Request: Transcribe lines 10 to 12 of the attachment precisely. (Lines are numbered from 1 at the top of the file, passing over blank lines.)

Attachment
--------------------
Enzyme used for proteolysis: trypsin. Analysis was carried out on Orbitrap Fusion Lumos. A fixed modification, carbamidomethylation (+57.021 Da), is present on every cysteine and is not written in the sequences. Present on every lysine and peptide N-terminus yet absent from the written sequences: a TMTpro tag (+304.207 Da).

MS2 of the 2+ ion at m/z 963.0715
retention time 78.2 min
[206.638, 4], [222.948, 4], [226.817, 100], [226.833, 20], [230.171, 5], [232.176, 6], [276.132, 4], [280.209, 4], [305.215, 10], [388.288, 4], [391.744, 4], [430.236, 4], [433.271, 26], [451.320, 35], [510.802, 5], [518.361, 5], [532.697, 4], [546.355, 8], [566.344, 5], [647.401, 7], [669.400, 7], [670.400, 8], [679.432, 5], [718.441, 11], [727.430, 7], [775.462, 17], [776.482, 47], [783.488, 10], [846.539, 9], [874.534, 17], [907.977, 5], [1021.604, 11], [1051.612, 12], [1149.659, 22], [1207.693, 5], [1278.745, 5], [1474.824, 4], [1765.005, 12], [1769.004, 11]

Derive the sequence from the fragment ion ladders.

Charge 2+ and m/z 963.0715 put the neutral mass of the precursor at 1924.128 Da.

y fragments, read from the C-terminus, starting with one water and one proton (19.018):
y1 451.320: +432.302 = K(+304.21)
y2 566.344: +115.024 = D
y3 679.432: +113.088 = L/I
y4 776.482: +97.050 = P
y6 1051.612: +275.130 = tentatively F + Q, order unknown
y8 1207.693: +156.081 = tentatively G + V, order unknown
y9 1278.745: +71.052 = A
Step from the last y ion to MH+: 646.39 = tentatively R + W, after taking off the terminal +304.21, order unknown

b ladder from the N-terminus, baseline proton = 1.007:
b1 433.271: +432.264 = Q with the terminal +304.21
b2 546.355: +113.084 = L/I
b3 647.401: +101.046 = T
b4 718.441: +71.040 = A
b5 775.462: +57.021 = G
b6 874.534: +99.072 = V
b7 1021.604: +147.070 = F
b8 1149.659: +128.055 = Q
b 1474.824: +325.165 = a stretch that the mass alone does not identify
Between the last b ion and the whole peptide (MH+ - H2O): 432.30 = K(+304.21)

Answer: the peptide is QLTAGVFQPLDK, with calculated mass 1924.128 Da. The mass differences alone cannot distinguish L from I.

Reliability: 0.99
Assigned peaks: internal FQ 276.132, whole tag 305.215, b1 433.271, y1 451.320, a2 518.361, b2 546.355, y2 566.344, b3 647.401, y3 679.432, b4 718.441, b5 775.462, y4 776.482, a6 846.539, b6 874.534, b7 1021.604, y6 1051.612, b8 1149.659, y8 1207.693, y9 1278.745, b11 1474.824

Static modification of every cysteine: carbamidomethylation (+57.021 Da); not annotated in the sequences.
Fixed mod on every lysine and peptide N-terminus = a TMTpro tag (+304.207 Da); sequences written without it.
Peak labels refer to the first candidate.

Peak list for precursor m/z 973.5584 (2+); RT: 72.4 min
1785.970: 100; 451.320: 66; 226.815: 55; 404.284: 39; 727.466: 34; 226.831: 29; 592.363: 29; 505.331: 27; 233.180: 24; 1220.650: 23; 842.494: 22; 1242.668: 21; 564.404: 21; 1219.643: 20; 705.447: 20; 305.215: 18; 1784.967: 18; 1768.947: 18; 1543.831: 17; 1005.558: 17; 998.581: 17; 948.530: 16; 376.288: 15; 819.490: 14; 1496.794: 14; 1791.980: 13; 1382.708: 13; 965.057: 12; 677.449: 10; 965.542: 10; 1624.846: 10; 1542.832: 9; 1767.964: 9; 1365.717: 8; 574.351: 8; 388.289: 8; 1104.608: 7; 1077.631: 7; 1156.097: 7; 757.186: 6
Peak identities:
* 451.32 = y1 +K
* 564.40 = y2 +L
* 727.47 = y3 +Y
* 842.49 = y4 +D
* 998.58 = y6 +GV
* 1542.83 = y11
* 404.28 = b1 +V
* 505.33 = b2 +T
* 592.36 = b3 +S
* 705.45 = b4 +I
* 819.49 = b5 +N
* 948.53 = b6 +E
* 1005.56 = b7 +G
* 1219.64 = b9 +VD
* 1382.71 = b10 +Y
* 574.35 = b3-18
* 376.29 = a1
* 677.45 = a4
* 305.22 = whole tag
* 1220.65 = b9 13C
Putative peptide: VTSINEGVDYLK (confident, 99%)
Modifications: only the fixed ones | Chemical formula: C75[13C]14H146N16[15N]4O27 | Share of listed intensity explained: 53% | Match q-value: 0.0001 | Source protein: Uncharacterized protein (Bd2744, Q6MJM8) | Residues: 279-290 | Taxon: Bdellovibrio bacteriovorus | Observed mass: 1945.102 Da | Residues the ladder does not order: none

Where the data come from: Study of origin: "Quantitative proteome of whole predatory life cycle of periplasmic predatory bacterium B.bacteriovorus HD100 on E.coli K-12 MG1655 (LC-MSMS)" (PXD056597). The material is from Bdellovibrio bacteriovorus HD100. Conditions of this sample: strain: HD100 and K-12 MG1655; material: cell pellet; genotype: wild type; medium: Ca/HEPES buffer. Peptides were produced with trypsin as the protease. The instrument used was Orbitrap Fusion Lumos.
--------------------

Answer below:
y3 679.432: +113.088 = L/I
y4 776.482: +97.050 = P
y6 1051.612: +275.130 = tentatively F + Q, order unknown